It is absolutely important to put pressure on the FBI. But it’s worth understanding why they use a definition they are aware is archiac. The problem, as far as the FBI is concerned, is that they would like to make comparisons between rates both between geographic areas and over time. The FBI doesn’t collect this data directly, they are fed it by local police. So they use a lowest-common-denomiator definition to ensure that they are making direct comparisons across the data in the face of the fact that States have differing rules and local police have differing practices regarding how they record different types of sexual assault. So petition the FBI, but also petition at the local and State level to ensure the people recording the data are using more accurate definitions.

    Police-reporting of rape rates even under the best definition is inherently less accurate than victimization surveys, most notably the National Crime Victimization Survey. The NCVS is far from ideal and certainly undercounts, but is far more accurate than the FBI numbers and should be promoted. Under Attorney General Janet Reno, the Bureau of Justice Stastics (who run the NCVS) conducted a number of trial comparative surveys to try and improve the methodology of the NCVS, and had results which involve significantly lower undercounting rates. Unfortunately, this worthwhile project was abandoned by the Bush administration and has not been recovered.

  2. Belle of Acadia says:

    I was always sexually harassed going through school. I’m 16. It has been a horrible experience for me the teachers have harassed me too but nobody believes how much it has hurt me but it is very painful and I skip school a lot because I fear the treatment I faced. I know its only hurting me in the end but its very hard. So much pain I have suffered from the education system. I am so young and so bitter about it. Something has to change. I have received threats of rape in school it scared me a lot and its just a big joke to the school administrators.

  3. A 31 year old man orally raped me when I was 17. For almost ten years I blocked it out. I went to counseling this past year and made a breakthrough. I only wish I would’ve realized it sooner. I went into a tailspin after my assault and didn’t get my stuff together until 18 1/2. No means no- even if alcohol and drugs are involved. I said no- he forced my legs open. Worst part about it? 4 years ago, before counseling, I was at a restaurant with my mom and he was our waiter! He acted like bothing happened and I even said hi and smiled. i beat myself up over that for years! I wish I had the courage to tell my mom then and tell him to screw off. I never told a soul until I met my now husband. I have since told my mom and sisters. It explained so much about what I went through.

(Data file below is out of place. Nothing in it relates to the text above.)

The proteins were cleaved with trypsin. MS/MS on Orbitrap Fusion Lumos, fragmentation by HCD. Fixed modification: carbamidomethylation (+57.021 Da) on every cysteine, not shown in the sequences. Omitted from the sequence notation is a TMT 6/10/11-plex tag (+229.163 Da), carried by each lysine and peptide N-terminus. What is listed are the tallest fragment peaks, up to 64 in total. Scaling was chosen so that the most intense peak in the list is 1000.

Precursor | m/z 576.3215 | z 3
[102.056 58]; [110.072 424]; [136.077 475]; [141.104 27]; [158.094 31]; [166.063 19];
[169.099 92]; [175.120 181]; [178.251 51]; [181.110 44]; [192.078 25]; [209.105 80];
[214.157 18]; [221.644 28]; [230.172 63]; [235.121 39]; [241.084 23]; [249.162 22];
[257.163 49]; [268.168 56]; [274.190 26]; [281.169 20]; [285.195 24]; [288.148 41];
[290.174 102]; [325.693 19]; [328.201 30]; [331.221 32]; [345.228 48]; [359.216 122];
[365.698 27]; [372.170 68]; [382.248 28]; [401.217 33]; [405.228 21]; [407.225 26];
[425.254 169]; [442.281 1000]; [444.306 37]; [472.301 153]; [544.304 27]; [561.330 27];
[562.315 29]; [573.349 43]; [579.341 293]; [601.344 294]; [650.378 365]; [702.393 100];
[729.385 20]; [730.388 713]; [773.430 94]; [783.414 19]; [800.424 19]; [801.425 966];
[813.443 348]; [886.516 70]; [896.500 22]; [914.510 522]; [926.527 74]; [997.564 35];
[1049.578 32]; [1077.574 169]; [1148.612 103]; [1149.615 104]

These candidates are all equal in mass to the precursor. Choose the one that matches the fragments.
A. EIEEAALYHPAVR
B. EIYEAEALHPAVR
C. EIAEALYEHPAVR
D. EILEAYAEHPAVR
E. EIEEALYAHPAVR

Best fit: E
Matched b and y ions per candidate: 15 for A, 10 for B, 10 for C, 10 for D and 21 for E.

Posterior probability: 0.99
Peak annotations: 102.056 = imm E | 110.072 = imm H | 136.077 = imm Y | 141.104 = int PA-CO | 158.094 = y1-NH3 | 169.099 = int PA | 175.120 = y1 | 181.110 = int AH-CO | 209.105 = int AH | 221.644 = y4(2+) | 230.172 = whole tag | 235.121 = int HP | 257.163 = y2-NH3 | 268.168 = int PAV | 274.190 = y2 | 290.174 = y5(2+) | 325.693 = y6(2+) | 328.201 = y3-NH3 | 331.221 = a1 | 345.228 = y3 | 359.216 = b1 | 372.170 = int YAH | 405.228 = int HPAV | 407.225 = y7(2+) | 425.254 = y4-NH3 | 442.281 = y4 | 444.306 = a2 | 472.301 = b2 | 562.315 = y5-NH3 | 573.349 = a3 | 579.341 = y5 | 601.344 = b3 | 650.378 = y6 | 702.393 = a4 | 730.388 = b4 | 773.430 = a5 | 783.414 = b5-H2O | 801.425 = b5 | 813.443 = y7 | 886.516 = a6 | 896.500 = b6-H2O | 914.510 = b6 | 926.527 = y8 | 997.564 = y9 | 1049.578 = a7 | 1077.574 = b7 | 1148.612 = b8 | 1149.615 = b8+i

4. Michael Jarsson says:

    Dear all,

    I’m very sorry to hear about the horrible events you have had to endure. I do have an awkward questions and I by no means want to be insensitive but I’m trying to understand my partner.

    My partner has had to live with the trauma of being orally raped by an ex boyfriend. This has an impact on our relationship which I accept as I love her very much. Some months ago however she confided in me that after the event she slept with him some months later. For years I wanted to beat the living daylights of this guy and then to hear she slept with him some months later had me very confused. She says it was to take back control. I’m trying to understand this – I’m not going to judge just trying to understand as this is difficult to comprehend.

    Sincerely,

    Michael